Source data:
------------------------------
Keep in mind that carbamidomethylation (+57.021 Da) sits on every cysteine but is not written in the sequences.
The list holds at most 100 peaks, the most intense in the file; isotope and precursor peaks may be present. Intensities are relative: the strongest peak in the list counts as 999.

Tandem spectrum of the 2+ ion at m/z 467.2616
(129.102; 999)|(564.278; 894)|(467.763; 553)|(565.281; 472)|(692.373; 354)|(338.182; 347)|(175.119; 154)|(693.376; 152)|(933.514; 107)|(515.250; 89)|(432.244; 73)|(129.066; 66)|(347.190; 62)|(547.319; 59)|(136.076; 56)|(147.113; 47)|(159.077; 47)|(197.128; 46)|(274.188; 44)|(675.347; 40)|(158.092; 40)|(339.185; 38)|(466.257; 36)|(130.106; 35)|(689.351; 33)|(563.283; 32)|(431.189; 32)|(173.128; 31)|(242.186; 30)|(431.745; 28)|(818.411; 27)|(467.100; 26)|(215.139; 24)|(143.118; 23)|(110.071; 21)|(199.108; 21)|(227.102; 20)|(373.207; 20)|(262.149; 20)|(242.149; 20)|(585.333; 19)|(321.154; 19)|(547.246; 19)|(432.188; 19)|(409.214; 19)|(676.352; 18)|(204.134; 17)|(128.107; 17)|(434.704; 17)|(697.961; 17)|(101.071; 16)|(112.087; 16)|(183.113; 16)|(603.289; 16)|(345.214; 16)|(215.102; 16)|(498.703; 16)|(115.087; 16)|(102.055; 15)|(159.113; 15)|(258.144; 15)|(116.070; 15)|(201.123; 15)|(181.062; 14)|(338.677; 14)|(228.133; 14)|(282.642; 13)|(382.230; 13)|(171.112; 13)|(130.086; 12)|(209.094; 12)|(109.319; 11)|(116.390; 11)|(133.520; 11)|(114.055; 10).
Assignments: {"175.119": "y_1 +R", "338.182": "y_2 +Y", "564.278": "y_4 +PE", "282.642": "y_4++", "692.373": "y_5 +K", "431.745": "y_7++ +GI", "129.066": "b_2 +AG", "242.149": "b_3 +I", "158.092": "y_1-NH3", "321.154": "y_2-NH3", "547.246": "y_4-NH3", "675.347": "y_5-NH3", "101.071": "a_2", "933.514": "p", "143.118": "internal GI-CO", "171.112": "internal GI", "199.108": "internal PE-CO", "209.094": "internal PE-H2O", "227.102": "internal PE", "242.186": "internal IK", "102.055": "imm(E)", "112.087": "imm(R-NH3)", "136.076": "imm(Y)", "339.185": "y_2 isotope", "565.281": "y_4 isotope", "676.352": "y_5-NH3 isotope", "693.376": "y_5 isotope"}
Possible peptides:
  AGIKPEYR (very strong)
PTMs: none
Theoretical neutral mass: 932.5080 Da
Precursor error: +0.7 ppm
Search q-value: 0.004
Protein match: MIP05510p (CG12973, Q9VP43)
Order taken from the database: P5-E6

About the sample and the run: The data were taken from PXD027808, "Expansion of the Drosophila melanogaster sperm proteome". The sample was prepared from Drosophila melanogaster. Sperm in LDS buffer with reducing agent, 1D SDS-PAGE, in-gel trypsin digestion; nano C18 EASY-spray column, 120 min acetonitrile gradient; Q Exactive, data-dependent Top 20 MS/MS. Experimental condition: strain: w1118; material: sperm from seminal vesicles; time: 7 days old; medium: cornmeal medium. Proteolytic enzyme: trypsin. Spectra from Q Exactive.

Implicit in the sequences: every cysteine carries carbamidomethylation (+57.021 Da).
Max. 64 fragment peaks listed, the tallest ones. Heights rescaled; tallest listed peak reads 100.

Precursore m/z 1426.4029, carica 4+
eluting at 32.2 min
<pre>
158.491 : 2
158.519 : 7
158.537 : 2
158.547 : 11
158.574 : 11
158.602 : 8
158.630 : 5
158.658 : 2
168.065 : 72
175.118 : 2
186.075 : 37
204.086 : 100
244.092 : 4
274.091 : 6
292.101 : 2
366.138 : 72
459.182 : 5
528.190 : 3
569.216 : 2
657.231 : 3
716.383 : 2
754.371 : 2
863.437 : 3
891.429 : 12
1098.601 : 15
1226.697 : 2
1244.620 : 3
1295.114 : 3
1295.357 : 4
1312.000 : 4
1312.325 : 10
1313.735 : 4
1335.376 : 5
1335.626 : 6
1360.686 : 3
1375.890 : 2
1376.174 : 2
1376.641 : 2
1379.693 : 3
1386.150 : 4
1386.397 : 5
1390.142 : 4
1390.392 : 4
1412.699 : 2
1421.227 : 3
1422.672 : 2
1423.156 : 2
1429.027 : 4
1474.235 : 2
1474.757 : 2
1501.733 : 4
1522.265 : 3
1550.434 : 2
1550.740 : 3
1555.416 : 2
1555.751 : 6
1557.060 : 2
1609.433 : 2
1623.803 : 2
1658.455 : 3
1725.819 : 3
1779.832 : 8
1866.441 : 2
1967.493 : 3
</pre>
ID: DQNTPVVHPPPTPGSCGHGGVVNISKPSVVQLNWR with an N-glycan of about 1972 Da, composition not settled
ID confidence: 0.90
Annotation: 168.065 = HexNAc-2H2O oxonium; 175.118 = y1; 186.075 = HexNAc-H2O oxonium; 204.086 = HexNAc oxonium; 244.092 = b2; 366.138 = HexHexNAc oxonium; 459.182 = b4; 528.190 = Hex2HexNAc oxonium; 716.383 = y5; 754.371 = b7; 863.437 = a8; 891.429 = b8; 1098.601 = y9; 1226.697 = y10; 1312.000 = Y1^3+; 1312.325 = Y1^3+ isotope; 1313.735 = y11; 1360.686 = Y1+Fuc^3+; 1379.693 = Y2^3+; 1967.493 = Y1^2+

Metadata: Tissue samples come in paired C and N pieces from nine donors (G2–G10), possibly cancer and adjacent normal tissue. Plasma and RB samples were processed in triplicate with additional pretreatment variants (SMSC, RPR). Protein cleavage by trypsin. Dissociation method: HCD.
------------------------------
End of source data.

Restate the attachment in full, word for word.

Keep in mind that carbamidomethylation (+57.021 Da) sits on every cysteine but is not written in the sequences.
The list holds at most 100 peaks, the most intense in the file; isotope and precursor peaks may be present. Intensities are relative: the strongest peak in the list counts as 999.

Tandem spectrum of the 2+ ion at m/z 467.2616
(129.102; 999)|(564.278; 894)|(467.763; 553)|(565.281; 472)|(692.373; 354)|(338.182; 347)|(175.119; 154)|(693.376; 152)|(933.514; 107)|(515.250; 89)|(432.244; 73)|(129.066; 66)|(347.190; 62)|(547.319; 59)|(136.076; 56)|(147.113; 47)|(159.077; 47)|(197.128; 46)|(274.188; 44)|(675.347; 40)|(158.092; 40)|(339.185; 38)|(466.257; 36)|(130.106; 35)|(689.351; 33)|(563.283; 32)|(431.189; 32)|(173.128; 31)|(242.186; 30)|(431.745; 28)|(818.411; 27)|(467.100; 26)|(215.139; 24)|(143.118; 23)|(110.071; 21)|(199.108; 21)|(227.102; 20)|(373.207; 20)|(262.149; 20)|(242.149; 20)|(585.333; 19)|(321.154; 19)|(547.246; 19)|(432.188; 19)|(409.214; 19)|(676.352; 18)|(204.134; 17)|(128.107; 17)|(434.704; 17)|(697.961; 17)|(101.071; 16)|(112.087; 16)|(183.113; 16)|(603.289; 16)|(345.214; 16)|(215.102; 16)|(498.703; 16)|(115.087; 16)|(102.055; 15)|(159.113; 15)|(258.144; 15)|(116.070; 15)|(201.123; 15)|(181.062; 14)|(338.677; 14)|(228.133; 14)|(282.642; 13)|(382.230; 13)|(171.112; 13)|(130.086; 12)|(209.094; 12)|(109.319; 11)|(116.390; 11)|(133.520; 11)|(114.055; 10).
Assignments: {"175.119": "y_1 +R", "338.182": "y_2 +Y", "564.278": "y_4 +PE", "282.642": "y_4++", "692.373": "y_5 +K", "431.745": "y_7++ +GI", "129.066": "b_2 +AG", "242.149": "b_3 +I", "158.092": "y_1-NH3", "321.154": "y_2-NH3", "547.246": "y_4-NH3", "675.347": "y_5-NH3", "101.071": "a_2", "933.514": "p", "143.118": "internal GI-CO", "171.112": "internal GI", "199.108": "internal PE-CO", "209.094": "internal PE-H2O", "227.102": "internal PE", "242.186": "internal IK", "102.055": "imm(E)", "112.087": "imm(R-NH3)", "136.076": "imm(Y)", "339.185": "y_2 isotope", "565.281": "y_4 isotope", "676.352": "y_5-NH3 isotope", "693.376": "y_5 isotope"}
Possible peptides:
  AGIKPEYR (very strong)
PTMs: none
Theoretical neutral mass: 932.5080 Da
Precursor error: +0.7 ppm
Search q-value: 0.004
Protein match: MIP05510p (CG12973, Q9VP43)
Order taken from the database: P5-E6

About the sample and the run: The data were taken from PXD027808, "Expansion of the Drosophila melanogaster sperm proteome". The sample was prepared from Drosophila melanogaster. Sperm in LDS buffer with reducing agent, 1D SDS-PAGE, in-gel trypsin digestion; nano C18 EASY-spray column, 120 min acetonitrile gradient; Q Exactive, data-dependent Top 20 MS/MS. Experimental condition: strain: w1118; material: sperm from seminal vesicles; time: 7 days old; medium: cornmeal medium. Proteolytic enzyme: trypsin. Spectra from Q Exactive.

Implicit in the sequences: every cysteine carries carbamidomethylation (+57.021 Da).
Max. 64 fragment peaks listed, the tallest ones. Heights rescaled; tallest listed peak reads 100.

Precursore m/z 1426.4029, carica 4+
eluting at 32.2 min
<pre>
158.491 : 2
158.519 : 7
158.537 : 2
158.547 : 11
158.574 : 11
158.602 : 8
158.630 : 5
158.658 : 2
168.065 : 72
175.118 : 2
186.075 : 37
204.086 : 100
244.092 : 4
274.091 : 6
292.101 : 2
366.138 : 72
459.182 : 5
528.190 : 3
569.216 : 2
657.231 : 3
716.383 : 2
754.371 : 2
863.437 : 3
891.429 : 12
1098.601 : 15
1226.697 : 2
1244.620 : 3
1295.114 : 3
1295.357 : 4
1312.000 : 4
1312.325 : 10
1313.735 : 4
1335.376 : 5
1335.626 : 6
1360.686 : 3
1375.890 : 2
1376.174 : 2
1376.641 : 2
1379.693 : 3
1386.150 : 4
1386.397 : 5
1390.142 : 4
1390.392 : 4
1412.699 : 2
1421.227 : 3
1422.672 : 2
1423.156 : 2
1429.027 : 4
1474.235 : 2
1474.757 : 2
1501.733 : 4
1522.265 : 3
1550.434 : 2
1550.740 : 3
1555.416 : 2
1555.751 : 6
1557.060 : 2
1609.433 : 2
1623.803 : 2
1658.455 : 3
1725.819 : 3
1779.832 : 8
1866.441 : 2
1967.493 : 3
</pre>
ID: DQNTPVVHPPPTPGSCGHGGVVNISKPSVVQLNWR with an N-glycan of about 1972 Da, composition not settled
ID confidence: 0.90
Annotation: 168.065 = HexNAc-2H2O oxonium; 175.118 = y1; 186.075 = HexNAc-H2O oxonium; 204.086 = HexNAc oxonium; 244.092 = b2; 366.138 = HexHexNAc oxonium; 459.182 = b4; 528.190 = Hex2HexNAc oxonium; 716.383 = y5; 754.371 = b7; 863.437 = a8; 891.429 = b8; 1098.601 = y9; 1226.697 = y10; 1312.000 = Y1^3+; 1312.325 = Y1^3+ isotope; 1313.735 = y11; 1360.686 = Y1+Fuc^3+; 1379.693 = Y2^3+; 1967.493 = Y1^2+

Metadata: Tissue samples come in paired C and N pieces from nine donors (G2–G10), possibly cancer and adjacent normal tissue. Plasma and RB samples were processed in triplicate with additional pretreatment variants (SMSC, RPR). Protein cleavage by trypsin. Dissociation method: HCD.